Kahswenhtha - Two Row Wampum


Due to their eastern location, the Kanien'kehaka were the first nation of the Iroquois Confederacy to make contact with the new comers to North America. The first Europeans to meet the Kanien'kehaka were the French, who arrived in 1534 with Jacques Cartier. Cartier and his men did not pave a smooth road for the other Europeans who followed. They exposed the Kanien'kehaka to treachery and despair after the Kanien'kehaka had taken them in, relieving them of hunger and curing them of scurvy. When Cartier left, he kidnapped several people and took them back to Europe.

When Samual de Champlain arrived in the St. Lawrence River Valley in 1608, the Kanien'kehaka were at war with the Algonquin. Champlain allied himself with the Algonquins and lost trust with the Kanien'kehaka. For a short time French interference, and their supply of firearms to the Algonquin, allowed the Algonquin to overpower the Kanien'kehaka. Cartier and Champlain showed the Kanien'kehaka that the newcomers were different than any people who the Kanien'kehaka had dealt with for centuries.

The first Europeans who established continuous contact with the Kanien'kehaka were the Dutch. Henry Hudson, an Englishmen employed with the Dutch East Indian Company, sailed up the Hudson River in 1608 and Fort Orange (Albany) was established in 1624. The Mahicans were at war with the Kanien'kehaka and the Dutch allied themselves with the Mahicans. Six Dutch soldiers and their commander, Krieckebeck, joined a battle which took place nine miles up river from Albany. Although the Dutch had firearms, the Kanien'kehaka were victorious and Kriekebeck and three of his men were killed. Shortly after, the Mahicans were defeated and the few remaining permanently left the territory.

The Kanien'kehaka were puzzled as to why the Dutch had allied them selves with the Mahican. The Kanien'kehaka had never done anything to disrupt the peace between themselves and the Dutch. The newcomers did not understand the ways of the people on Turtle Island (North America). As a result of their experiences, the Kanien'kehaka realized that a special agreement was needed in order to restore the peace with the Dutch. The Kahswentha (Two Row Wampum) concept was introduced, recognizing an agreement of peace and respect for each other's way of life.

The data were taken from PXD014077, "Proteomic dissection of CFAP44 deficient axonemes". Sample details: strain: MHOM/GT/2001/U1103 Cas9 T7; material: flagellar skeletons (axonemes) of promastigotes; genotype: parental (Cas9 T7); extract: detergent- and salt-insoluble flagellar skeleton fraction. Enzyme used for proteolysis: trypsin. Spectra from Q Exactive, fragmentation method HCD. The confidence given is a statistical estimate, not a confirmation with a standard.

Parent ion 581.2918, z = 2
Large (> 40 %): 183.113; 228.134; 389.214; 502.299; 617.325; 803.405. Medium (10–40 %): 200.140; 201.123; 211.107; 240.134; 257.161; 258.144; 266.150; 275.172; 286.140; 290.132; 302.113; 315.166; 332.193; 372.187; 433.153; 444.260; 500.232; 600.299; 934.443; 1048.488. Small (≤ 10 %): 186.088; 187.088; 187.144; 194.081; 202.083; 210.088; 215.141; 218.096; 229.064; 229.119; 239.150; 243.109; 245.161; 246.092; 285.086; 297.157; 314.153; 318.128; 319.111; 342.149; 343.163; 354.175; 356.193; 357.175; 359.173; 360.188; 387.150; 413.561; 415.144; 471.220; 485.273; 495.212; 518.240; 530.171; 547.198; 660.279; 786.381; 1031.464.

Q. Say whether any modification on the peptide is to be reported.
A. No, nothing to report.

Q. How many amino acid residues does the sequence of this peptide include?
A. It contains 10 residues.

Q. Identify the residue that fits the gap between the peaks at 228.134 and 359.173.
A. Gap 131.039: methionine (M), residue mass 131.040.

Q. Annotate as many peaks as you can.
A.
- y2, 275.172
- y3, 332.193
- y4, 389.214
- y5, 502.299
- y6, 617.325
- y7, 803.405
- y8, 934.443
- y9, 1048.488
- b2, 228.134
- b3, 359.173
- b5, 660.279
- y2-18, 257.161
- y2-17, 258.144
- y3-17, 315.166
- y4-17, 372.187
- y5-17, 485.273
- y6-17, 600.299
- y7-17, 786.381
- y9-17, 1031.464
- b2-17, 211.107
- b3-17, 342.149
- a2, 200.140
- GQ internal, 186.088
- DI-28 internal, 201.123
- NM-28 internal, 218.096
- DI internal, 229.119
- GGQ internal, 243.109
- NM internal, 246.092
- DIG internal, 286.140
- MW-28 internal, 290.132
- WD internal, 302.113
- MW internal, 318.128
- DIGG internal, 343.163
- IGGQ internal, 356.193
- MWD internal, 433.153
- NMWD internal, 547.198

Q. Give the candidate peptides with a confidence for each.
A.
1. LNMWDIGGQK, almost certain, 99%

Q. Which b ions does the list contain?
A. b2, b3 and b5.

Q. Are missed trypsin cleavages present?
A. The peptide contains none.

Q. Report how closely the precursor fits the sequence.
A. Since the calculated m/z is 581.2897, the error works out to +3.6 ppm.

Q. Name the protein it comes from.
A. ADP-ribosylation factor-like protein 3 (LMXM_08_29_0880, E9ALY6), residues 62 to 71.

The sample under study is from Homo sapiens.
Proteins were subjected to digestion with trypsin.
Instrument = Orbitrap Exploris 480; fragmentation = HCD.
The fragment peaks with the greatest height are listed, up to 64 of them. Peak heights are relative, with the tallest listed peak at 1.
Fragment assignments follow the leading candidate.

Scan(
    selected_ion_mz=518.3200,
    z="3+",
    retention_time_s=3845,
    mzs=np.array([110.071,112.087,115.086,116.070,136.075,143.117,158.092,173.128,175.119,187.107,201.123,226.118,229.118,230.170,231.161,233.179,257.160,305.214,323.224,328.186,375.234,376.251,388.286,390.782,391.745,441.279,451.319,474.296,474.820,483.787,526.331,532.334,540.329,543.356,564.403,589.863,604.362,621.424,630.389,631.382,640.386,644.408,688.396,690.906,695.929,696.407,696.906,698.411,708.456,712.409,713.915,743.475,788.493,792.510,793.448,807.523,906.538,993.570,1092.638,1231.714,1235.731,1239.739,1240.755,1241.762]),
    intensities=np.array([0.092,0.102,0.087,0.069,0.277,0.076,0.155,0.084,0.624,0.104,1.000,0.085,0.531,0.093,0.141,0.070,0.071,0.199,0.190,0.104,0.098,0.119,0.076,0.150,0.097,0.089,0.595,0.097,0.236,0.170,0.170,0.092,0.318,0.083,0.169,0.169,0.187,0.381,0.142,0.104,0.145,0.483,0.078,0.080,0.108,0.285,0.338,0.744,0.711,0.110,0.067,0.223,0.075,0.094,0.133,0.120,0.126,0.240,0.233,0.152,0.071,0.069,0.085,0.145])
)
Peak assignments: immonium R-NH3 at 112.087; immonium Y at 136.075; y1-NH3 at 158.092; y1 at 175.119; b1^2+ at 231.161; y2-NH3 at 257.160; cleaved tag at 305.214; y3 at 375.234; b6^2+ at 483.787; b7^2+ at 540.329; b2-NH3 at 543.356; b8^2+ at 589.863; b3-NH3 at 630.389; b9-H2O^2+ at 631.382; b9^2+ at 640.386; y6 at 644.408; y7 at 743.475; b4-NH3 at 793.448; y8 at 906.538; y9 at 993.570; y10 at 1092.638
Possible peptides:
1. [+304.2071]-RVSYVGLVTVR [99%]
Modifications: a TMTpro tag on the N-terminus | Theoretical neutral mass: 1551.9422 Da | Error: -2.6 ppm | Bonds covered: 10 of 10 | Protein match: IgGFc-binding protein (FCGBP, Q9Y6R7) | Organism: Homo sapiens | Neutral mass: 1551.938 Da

The understanding was recorded with a belt of wampum. Wampum are beads that are made from the shells of the Quahaug clam. The belt was made with a background of white wampum beads with two purple rows that run parralel from one end of the belt to the other. The words that go with the explanation of the Two Row Wampum speak of the relationship that shouls exist between the parties involved in the agreement.

The background of the white beads represents a river and the two parralel rows of purple beads represents two vessels travelling the river. It is recognized that the river is large enough for the two vessels to travel down together. In one vessel shall be found the Kanien'kehaka and in the other, the Dutch. Each vessel shall carry the laws, traditions, customs, languages and spiritual beliefs of each nation; in short, all that which makes a people who they are.

It is the responsibility of the people in each vessel to steer a straight course. Neither side shall attempt to bring or force their laws, traditions, customs, language or spirituality on the people in the other vessel. Such is the agreement of mutual respect that is recorded in the Two Row Wampum.

The Kanien'kehaka have used the principles embodied in the Two Row Wampum as the initial guide or set of rules for relations between themselves and any other nation. They have been careful to abide by the concept that was developed so long ago and each succeeding generations is taught the importance of maintaining the principles of the Two Row Wampum for the generations to follow.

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